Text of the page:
Ben Sasse won a landslide victory in the Republican primary for the Nebraska Senate race and stumped the New York Times. The latter couldn’t quite figure him out: “Mr. Sasse has spent most of his adult life either in doctoral study, working at the Department of Health and Human Services during the Bush administration, teaching at the University of Texas, or serving as the president of Midland University in Nebraska. Yet his campaign website features a March 20 appearance on the conservative television network The Blaze, during which the host, Glenn Beck, asked him to identify himself. ‘I’m a 42-year-old nonpolitician,’ Mr. Sasse responded. ‘Most of my background is in business turnaround projects. So I’ve worked for Boston Consulting Group and McKinsey & Company.'” But how can he be both?!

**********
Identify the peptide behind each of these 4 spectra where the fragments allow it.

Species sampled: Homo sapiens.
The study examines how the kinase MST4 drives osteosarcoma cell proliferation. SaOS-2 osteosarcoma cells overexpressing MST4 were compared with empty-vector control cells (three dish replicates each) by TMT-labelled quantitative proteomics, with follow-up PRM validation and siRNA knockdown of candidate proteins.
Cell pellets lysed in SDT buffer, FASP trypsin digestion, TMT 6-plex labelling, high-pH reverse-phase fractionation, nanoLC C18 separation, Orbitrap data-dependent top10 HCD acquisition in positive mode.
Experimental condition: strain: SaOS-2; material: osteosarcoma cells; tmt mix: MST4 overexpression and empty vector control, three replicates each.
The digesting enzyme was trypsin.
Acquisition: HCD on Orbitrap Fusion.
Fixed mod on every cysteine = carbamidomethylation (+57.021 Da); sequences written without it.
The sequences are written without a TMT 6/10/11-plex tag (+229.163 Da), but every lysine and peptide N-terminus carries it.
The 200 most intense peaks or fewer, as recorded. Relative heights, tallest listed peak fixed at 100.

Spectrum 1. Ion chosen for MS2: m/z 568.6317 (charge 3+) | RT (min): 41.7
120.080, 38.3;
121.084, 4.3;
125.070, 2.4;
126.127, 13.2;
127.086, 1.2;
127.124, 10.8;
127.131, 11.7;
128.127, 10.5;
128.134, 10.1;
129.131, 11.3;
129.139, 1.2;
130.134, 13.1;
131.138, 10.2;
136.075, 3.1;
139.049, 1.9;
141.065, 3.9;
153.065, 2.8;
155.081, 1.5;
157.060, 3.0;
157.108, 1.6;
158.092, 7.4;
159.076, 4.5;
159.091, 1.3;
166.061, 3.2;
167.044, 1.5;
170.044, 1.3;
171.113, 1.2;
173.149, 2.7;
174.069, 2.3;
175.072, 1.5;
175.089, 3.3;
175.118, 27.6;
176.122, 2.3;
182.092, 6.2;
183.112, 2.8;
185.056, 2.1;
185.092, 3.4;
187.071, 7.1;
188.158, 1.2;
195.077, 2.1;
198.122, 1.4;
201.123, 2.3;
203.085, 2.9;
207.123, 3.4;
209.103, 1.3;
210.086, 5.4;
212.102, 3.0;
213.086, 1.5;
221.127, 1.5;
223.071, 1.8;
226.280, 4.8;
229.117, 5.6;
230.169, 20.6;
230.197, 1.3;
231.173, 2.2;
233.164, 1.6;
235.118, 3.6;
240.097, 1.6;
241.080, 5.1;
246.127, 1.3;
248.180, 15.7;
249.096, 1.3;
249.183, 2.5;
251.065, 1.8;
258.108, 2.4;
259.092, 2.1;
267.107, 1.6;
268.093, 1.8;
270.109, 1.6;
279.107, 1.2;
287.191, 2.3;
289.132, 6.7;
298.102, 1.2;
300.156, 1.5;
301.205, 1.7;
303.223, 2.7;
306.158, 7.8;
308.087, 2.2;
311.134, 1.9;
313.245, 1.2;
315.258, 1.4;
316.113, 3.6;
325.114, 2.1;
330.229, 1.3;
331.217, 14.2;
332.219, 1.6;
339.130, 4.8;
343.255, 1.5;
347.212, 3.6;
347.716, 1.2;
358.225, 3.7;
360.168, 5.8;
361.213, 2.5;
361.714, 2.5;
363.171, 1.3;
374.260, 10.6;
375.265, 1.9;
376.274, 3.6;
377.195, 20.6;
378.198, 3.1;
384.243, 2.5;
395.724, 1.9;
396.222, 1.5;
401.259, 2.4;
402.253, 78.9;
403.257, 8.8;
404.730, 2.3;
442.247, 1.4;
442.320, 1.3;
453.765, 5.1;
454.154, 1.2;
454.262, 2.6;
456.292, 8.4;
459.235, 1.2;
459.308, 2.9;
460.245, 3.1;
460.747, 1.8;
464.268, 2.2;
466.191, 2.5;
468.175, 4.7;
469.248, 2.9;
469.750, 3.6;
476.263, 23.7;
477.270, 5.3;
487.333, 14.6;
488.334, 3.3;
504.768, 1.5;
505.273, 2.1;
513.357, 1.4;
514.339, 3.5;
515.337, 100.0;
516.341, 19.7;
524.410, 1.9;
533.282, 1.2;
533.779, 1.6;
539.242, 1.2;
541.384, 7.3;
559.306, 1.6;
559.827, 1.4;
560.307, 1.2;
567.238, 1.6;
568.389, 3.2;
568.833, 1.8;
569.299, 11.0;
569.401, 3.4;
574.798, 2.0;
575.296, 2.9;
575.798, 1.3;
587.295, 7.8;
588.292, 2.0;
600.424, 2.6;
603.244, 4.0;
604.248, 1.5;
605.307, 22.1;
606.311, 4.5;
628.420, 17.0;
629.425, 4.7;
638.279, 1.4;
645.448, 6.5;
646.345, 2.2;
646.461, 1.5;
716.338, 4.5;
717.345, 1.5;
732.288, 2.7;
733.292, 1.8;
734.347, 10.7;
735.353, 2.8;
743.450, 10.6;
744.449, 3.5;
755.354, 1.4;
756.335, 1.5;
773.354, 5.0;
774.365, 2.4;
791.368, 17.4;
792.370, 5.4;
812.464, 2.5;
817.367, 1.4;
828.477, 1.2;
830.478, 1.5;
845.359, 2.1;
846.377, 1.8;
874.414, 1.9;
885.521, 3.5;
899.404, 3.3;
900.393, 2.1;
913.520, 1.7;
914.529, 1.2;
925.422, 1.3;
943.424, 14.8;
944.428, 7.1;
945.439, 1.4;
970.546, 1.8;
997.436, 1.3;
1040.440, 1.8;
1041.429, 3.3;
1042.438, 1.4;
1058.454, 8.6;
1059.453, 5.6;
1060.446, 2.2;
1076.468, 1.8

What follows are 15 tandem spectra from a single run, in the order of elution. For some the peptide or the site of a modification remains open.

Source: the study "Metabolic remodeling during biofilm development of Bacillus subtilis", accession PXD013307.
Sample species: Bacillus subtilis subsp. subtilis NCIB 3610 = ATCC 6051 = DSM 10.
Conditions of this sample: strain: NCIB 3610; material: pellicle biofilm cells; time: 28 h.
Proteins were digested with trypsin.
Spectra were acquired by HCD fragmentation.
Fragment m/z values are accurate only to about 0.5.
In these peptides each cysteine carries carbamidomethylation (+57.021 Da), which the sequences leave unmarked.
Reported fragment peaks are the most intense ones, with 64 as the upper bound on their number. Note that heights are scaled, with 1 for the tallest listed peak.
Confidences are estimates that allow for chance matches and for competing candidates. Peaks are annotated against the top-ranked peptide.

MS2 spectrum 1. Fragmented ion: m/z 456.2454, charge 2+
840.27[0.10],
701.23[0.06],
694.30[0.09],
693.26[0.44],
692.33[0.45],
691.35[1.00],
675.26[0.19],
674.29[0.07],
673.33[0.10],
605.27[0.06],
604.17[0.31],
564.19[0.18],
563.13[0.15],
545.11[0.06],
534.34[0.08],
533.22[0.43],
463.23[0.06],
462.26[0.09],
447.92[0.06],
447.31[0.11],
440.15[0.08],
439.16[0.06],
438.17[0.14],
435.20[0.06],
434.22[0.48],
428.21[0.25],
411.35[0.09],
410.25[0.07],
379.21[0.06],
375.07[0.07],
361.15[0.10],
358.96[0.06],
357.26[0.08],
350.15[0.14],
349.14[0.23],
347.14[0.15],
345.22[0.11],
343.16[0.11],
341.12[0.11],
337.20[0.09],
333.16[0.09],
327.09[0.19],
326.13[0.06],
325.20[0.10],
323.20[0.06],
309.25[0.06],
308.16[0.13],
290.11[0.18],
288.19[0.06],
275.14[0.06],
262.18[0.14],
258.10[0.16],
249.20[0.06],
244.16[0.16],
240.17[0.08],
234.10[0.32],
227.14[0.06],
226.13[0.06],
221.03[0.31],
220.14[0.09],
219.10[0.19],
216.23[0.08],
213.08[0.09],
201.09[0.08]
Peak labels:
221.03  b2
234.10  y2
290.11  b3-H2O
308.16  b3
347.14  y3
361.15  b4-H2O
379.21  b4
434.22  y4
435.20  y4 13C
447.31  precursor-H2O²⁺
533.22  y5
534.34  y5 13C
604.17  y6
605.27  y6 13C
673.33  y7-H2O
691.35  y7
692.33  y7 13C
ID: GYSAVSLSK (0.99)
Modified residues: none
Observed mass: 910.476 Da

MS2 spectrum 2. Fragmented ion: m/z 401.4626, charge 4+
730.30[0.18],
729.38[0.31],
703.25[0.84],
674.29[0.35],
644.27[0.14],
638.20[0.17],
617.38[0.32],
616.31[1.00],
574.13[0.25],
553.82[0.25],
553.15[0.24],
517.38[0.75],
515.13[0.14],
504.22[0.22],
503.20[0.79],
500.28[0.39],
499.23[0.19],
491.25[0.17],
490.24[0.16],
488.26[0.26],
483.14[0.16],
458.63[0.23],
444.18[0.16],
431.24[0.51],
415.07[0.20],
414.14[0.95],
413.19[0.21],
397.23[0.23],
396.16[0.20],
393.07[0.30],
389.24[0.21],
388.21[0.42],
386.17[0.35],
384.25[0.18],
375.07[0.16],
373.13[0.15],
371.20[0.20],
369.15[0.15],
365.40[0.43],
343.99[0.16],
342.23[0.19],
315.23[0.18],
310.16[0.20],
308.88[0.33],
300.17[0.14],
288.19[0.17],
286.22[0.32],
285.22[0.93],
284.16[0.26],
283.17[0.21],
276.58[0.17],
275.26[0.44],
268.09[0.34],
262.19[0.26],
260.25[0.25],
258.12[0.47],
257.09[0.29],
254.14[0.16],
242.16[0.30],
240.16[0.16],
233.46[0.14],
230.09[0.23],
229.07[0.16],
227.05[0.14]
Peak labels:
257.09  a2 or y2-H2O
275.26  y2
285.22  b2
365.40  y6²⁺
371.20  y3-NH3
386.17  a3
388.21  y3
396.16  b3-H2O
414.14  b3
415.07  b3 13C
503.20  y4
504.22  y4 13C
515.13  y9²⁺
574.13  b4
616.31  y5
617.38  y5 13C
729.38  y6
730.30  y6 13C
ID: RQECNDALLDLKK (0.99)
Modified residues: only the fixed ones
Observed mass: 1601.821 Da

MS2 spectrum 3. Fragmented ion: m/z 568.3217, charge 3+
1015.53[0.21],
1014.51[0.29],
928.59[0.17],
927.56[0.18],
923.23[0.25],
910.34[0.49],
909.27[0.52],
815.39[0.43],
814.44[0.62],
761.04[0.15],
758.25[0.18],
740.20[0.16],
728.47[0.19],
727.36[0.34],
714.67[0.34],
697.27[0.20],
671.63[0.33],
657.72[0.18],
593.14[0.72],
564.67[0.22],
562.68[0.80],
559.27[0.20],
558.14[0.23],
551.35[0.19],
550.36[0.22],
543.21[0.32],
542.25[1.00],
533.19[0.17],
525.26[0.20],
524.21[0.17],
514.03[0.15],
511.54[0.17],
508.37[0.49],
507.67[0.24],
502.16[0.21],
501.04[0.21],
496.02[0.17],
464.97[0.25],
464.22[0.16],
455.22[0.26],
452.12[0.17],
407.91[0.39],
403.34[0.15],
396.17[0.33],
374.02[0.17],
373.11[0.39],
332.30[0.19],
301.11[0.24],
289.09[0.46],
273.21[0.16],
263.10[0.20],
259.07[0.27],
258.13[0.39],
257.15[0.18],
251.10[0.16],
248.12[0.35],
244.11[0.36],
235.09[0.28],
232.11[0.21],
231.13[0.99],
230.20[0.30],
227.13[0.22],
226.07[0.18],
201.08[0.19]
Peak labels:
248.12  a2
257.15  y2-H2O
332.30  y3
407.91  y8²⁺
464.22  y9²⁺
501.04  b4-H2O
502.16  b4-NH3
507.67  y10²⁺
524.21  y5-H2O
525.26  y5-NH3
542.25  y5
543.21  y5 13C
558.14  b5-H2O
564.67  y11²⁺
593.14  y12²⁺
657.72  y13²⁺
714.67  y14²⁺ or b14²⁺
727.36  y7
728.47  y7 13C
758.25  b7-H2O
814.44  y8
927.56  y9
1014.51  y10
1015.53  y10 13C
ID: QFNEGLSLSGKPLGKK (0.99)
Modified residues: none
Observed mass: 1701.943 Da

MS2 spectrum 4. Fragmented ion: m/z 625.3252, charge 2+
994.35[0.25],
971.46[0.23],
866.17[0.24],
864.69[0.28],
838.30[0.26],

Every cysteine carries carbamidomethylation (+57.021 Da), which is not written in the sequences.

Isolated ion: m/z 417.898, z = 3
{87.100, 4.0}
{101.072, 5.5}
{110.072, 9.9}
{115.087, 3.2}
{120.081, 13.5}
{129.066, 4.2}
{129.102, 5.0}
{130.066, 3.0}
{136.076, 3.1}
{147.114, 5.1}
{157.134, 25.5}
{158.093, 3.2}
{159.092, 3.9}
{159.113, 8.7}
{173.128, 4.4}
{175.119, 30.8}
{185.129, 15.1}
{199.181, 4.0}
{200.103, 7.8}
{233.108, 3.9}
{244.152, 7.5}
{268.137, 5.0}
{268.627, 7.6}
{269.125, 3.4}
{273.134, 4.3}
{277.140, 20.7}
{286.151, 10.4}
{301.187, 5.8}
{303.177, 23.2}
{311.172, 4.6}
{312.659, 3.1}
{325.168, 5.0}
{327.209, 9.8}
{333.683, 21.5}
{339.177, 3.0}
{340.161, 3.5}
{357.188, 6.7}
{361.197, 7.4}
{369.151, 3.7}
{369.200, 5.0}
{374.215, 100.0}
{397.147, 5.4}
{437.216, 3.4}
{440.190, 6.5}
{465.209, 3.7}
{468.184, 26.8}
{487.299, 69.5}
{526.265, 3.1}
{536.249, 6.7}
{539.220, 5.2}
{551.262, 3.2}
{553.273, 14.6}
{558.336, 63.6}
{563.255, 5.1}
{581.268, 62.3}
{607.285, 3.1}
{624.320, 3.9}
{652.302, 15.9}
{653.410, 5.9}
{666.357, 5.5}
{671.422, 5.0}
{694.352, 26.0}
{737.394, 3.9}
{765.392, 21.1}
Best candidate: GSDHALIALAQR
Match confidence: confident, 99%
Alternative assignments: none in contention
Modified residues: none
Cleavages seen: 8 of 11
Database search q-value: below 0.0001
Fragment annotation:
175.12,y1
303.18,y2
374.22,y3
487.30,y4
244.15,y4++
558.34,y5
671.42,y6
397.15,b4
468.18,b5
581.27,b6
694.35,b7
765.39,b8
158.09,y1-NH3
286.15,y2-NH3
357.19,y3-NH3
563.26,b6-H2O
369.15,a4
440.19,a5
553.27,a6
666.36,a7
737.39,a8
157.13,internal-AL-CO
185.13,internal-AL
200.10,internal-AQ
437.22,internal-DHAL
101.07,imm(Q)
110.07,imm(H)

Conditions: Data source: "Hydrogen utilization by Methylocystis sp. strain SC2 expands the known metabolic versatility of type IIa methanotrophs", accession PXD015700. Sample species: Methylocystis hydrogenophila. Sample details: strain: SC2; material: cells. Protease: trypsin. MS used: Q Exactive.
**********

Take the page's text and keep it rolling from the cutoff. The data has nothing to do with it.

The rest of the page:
When Republicans refuse to fit into neat liberal narrative, it really does throw the left for a loop. But Sasse owes his success to doing just that, defying labels. The Republicans need brainy and experienced candidates, but those who will to push for reform and go after Beltway sloth. In a candid memo released after his victory, his team dismissed the labels “tea party” and “establishment,” instead calling for unity around a message of conservative reform. Bingo! That’s what smart Republicans are doing these days, whether they work at think tanks or in the Senate. Sen. Mike Lee (R-Utah) has figured this out, pivoting from the shutdown to a series of meaty policy speeches.
Sasse’s aides also cited late congressman Jack Kemp as his model. Kemp is an ideal choice for Sasse and the rest of the GOP. They dearly need to adopt Kemp’s pro-growth, optimistic, inclusive and reform-minded vision. For his big win, his effort to bridge the GOP divide and his call to revive the Kemp message, Sasse did himself and his party a world of good. For that we can say, well done, Mr. Sasse.